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Fed’s April Ag Economy Observations

By Ryan Hanrahan

The Federal Reserve Board on Wednesday released its April 2024 Beige Book update, a summary of commentary on current economic conditions by Federal Reserve District. While the report covers generalized “regional economic conditions and prospects,” it also includes the following observations pertaining to the U.S. agricultural economy.

Graph of Fed Districts from, “The Beige Book.”

Graph of Fed Districts from, “The Beige Book.”

Sixth District — Atlanta

“Agricultural conditions showed modest improvement in recent weeks. The cattle market saw continued resilience as limited supply kept prices high. Record inventories of milk depressed prices, but demand for dairy was strong and growing. Some increase in demand for poultry led to more optimism in the market, but many producers struggled as significant export restrictions remained in place. Florida growers reported high demand for citrus, but some softness in the row crop market.”

Seventh District — Chicago

“Prospects for 2024 farm income were little changed overall for crop and livestock producers with contacts continuing to expect incomes in 2024 to fall below 2023 levels. Field work in preparation for planting was well ahead of the usual pace given warmer-than-usual temperatures. Precipitation across the District improved water levels, though some areas remained in drought. Corn and soybean prices increased slightly amid expectations that farmers would plant fewer of these crops than earlier anticipated. Wheat prices were generally lower. Egg prices fell, most dairy prices were down, and hog prices were higher. Cattle prices rose despite a decline toward the end of the period after news of an avian flu outbreak in cattle raised concerns that beef demand would weaken.”

Eighth District — St. Louis

“Total acres planted as of the end of March are about the same as this time last year. However, contacts in Arkansas said they’re closely watching weather over the next few weeks; if conditions remain wet, that will limit future plantings and may force producers to plant later than is ideal. The distribution of crops is expected to shift: The number of acres of corn planted decreased, especially in Arkansas and Mississippi, while plantings of cotton, rice, and soy increased. For corn and cotton, this marks a return to 2022 acreage. Several District contacts reported feeling price pressures due to higher travel costs of bringing in H2A visa labor. Contacts also noted difficulties accessing farming equipment due to high costs and delays, particularly for repairs.”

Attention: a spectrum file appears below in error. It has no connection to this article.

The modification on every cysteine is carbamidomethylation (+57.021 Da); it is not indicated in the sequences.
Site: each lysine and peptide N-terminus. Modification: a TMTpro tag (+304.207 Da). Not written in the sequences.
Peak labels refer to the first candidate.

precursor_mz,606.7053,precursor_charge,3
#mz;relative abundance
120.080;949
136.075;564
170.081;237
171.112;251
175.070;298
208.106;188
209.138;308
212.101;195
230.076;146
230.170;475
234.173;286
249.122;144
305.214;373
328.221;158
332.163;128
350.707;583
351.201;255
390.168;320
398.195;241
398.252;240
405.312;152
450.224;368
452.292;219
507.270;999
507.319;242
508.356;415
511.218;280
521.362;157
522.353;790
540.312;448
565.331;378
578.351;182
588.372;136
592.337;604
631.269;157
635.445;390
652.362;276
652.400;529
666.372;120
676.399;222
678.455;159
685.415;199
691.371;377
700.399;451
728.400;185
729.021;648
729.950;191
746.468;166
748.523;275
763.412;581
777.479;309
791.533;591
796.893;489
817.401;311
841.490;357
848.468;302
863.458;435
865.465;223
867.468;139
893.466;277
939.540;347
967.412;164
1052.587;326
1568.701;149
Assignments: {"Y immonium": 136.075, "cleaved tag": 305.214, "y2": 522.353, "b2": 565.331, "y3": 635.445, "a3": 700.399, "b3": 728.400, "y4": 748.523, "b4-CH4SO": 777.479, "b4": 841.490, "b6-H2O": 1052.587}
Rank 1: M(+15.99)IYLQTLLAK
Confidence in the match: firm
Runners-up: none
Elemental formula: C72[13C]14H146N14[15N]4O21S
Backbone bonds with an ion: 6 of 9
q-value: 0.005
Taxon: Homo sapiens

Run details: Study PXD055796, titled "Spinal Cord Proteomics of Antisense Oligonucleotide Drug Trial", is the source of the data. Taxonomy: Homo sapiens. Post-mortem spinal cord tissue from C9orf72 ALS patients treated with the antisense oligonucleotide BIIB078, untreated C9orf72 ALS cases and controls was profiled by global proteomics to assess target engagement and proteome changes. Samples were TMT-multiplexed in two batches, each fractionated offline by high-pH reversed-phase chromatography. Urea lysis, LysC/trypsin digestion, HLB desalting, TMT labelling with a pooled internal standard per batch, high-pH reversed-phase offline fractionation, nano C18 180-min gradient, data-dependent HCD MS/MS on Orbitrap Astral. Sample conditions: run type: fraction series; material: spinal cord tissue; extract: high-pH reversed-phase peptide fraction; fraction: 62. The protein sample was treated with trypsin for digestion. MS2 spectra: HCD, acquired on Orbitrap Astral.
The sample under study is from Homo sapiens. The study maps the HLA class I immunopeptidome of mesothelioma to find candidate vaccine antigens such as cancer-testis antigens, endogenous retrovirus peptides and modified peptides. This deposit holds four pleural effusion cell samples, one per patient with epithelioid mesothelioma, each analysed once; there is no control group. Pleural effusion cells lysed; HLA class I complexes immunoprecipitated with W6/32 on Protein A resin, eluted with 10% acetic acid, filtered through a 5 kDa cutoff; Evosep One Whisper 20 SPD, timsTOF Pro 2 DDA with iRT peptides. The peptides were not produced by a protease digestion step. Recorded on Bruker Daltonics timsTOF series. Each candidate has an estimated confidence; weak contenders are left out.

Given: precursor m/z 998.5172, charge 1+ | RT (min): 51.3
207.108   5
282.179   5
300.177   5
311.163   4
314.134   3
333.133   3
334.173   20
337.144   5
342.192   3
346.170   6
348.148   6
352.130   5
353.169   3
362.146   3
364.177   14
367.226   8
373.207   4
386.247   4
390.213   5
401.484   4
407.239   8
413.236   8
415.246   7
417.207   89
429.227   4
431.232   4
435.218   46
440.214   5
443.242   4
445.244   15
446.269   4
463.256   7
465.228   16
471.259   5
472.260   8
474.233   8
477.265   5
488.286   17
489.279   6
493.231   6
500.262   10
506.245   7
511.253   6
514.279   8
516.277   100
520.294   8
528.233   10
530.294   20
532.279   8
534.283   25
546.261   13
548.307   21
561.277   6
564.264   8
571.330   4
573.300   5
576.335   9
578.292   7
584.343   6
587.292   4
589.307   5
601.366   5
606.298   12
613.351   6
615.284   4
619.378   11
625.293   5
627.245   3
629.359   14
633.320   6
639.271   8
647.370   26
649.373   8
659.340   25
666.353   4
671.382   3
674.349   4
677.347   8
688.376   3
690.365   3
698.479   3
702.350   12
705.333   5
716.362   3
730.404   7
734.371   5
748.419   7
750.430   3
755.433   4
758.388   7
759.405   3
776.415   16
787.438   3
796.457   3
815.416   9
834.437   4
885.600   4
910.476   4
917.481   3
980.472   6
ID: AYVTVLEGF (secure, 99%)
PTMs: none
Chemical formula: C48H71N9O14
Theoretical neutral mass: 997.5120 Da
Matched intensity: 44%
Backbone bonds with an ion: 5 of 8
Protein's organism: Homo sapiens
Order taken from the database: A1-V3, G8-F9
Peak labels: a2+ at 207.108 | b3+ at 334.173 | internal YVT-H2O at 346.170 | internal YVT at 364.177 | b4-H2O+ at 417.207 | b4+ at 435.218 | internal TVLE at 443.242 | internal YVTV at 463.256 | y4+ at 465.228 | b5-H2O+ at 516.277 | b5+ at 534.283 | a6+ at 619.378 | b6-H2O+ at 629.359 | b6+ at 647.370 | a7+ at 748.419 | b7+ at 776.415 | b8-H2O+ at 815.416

Ninth District — Minneapolis

“District agricultural conditions were stable at low levels. Contacts expected decreased farm incomes in the region for the 2024 growing season. Warm weather along with widespread mild drought conditions led to a mixed outlook heading into spring planting.”

Tenth District — Kansas City

“Agricultural economic conditions in the Tenth District continued to moderate through the end of March. Agricultural bankers reported a mild deterioration in farm borrower liquidity and a gradual softening in farm loan repayment rates. Crop prices were subdued, and some contacts reported slightly higher instances of carryover debt than a year ago. Cattle prices remained strong, however, and provided ongoing support to the sector. Elevated production expenses and high financing costs remained ongoing concerns for all types of operations. Drought was also cited as an issue in some areas of the region. Farm real estate values increased at a slower pace compared to recent months, but valuations were strong despite the moderation in the farm economy.”

Eleventh District — Dallas

“Drought conditions remained prevalent in West Texas and southern New Mexico, while the rest of the District received ample rainfall over the reporting period. Texas experienced the largest wildfire in state history, burning over a million acres in the Texas Panhandle in late February and early March. Several thousand cattle were lost, and the fire destroyed infrastructure and pastures used for grazing. More cotton acres are expected this year as prices are relatively strong compared with corn and sorghum prices, which are at three-year lows. Contacts were optimistic about crop production prospects this year. On the livestock side, cattle prices pushed to record highs and beef demand has held up well.”

Twelfth District — San Francisco

“Retail and food service demand for agricultural products was flat to down. Transportation and packaging costs were stable to down, and growers noted that recent rainfall, while providing much-needed water for crops, caused flooding and damage. One contact in the Pacific Northwest noted that more growers have utilized temporary foreign worker programs to address domestic labor shortages in hiring for this year’s harvest season.”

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